Although many circuits rejected Yard-Man, the Sixth Circuit continued to extend its scope. Applying it to the facts of Tackett, that court concluded that “in the absence of extrinsic evidence to the contrary, the agreements indicated an intent to vest lifetime contribution-free benefits.” Tackett v. M&G Polymers USA, LLC, 733 F.3d 589, 600 (6th Cir. 2013). The first of the two opinions in the case offered three grounds for this holding:

First, the “full Company contribution” language suggests that the parties intended the employer to cover the full cost of health-care benefits for those employees meeting the age and term-of-service requirements. Keeping in mind the context of the labor- management negotiations identified in Yard-Man, we find it unlikely that Plaintiff USW would agree to language that ensures its members a “full Company contribution,” if the company could unilaterally change the level of contribution. The CBA has no limitation on the amount of a company contribution and if the Defendants’ argument were accepted, the company presumably could lower the contribution to zero without violating this language. Such a promise would be illusory.

Second, the limiting language, “[e]mployees will be required to pay the balance of the health care contribution,” follows the provision requiring contributions by those retirees who had not attained the requisite seniority points. From the placement of this language, we can reasonably infer that it did not apply to all retirees, but only to those retirees who had not attained the requisite seniority points.

Third, the collective bargaining agreement tied eligibility for health-care benefits to pension benefits. This is another factor indicating that the parties intended the health care benefits to vest upon retirement. [561 F.3d 478, 490 (6th Cir. 2009)]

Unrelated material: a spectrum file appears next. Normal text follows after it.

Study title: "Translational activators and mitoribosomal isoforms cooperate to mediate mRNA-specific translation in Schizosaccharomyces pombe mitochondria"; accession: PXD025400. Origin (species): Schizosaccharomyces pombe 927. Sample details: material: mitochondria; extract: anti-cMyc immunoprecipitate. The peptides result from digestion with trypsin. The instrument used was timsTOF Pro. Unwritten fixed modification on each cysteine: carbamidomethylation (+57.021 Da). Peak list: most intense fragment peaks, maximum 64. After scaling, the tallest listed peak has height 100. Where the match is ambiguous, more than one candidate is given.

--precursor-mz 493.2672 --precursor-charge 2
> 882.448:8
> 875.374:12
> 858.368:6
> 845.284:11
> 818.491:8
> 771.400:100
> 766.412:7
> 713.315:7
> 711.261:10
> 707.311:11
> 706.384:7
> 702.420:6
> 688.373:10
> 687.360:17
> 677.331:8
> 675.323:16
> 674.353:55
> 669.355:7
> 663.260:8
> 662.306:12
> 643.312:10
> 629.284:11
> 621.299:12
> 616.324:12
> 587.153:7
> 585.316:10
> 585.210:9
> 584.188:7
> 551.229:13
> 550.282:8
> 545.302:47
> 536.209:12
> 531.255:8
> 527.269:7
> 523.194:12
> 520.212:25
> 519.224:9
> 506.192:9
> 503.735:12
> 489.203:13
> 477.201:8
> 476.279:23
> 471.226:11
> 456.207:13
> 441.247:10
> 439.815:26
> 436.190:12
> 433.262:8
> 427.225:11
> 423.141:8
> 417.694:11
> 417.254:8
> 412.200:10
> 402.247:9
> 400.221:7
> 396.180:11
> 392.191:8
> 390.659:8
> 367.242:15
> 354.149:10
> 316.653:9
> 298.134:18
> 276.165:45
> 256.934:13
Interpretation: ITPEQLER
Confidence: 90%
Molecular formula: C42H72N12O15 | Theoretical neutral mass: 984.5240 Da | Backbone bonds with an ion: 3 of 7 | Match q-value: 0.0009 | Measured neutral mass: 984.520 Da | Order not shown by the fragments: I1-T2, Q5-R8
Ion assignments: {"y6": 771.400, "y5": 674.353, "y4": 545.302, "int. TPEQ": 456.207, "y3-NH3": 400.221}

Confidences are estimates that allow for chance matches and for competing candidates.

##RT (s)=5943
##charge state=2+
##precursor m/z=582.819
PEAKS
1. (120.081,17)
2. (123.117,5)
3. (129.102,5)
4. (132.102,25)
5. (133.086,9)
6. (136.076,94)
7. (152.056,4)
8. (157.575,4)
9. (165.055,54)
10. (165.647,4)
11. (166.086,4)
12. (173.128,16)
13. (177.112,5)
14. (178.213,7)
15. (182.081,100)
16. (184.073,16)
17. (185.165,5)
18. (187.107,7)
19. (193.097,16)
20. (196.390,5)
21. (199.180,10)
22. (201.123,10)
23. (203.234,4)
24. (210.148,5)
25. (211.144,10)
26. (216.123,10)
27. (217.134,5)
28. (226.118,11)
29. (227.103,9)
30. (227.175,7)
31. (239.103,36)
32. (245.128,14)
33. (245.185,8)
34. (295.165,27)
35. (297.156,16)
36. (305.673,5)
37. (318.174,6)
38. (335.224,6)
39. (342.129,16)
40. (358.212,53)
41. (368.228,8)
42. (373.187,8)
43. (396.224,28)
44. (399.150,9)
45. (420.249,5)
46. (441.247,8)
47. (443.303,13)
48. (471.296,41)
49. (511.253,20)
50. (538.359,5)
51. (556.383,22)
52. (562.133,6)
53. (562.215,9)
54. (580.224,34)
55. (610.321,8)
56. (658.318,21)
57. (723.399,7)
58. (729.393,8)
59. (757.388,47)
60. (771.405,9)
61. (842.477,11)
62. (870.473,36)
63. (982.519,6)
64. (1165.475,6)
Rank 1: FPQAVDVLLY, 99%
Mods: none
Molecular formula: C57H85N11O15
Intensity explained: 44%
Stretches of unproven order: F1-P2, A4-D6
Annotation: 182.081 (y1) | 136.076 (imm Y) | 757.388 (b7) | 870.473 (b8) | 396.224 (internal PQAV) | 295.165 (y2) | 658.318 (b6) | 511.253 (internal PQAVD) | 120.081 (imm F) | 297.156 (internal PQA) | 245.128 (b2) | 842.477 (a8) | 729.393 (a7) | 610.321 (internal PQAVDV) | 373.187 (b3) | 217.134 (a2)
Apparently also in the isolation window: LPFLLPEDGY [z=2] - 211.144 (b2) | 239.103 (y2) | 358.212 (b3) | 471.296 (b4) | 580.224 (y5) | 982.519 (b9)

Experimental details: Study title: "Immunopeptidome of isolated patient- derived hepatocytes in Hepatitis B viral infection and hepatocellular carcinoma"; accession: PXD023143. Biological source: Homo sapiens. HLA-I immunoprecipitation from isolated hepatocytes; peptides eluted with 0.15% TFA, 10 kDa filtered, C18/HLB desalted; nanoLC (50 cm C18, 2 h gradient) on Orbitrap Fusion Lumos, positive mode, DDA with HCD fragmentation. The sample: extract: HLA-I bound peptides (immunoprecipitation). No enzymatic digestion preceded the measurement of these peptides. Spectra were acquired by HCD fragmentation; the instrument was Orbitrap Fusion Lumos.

Not surprisingly, the Supreme Court concluded that Yard-Man violates ordinary contract principles by “placing a thumb on the scale in favor of vested retiree benefits in all collective-bargaining agreements.” The Court criticized Yard-Man’s assessment of likely behavior in collective bargaining as being “too speculative and too far removed from the context of any particular contract to be useful in discerning the parties’ intention.” Indeed, “the Court of Appeals derived its assessment of likely behavior not from record evidence, but instead from its own suppositions about the intentions of employees, unions, and employers negotiating retiree benefits.”

From this initial error, more dubious propositions followed, including:

  • Yard-Man’s “refus[al] to apply general durational clauses to provisions governing retiree benefits”
  • The treatment of “provisions that admittedly benefited some class of retirees as ‘illusory’ merely because they did not equally benefit all retirees”
  • The “fail[ure] even to consider the traditional principle that courts should not construe ambiguous writings to create lifetime promises” (a principle that the same court had taken for granted when applied to non-collectively bargained contracts, Sprague v. General Motors Corporation, 133 F.3d 388, 400 (6th Cir.), cert. denied, 524 U.S. 923 (1998))
  • The “fail[ure] to consider the traditional principle that contractual obligations will cease, in the ordinary course, upon termination of the bargaining agreement” (internal quote marks omitted), so that “when a contract is silent as to the duration of retiree benefits, a court may not infer that the parties intended those benefits to vest for life”

Having said all that, the Supreme Court vacated the Sixth Circuit’s judgment in Tackett and remanded the case to that court with instructions “to apply ordinary principles of contract law in the first instance.”

In a concurring opinion joined by Justices Breyer, Sotomayor, and Kagan, Justice Ginsburg agreed that courts should apply ordinary rules of contract interpretation “without Yard-Man’s ‘thumb on the scale in favor of vested retiree benefits.’” The concurrence suggests, however, that constraints may be imposed on an employer after the expiration of a collective bargaining agreement by “explicit terms” or by “implied terms of the expired agreement.” And in view of the concurrence, a provision stating that “retirees ‘will receive’ health-care benefits if they are ‘receiving a monthly pension’” is relevant to whether the parties intended retiree health benefits to vest. Whether the courts below will pick up on these suggestions remains to be seen.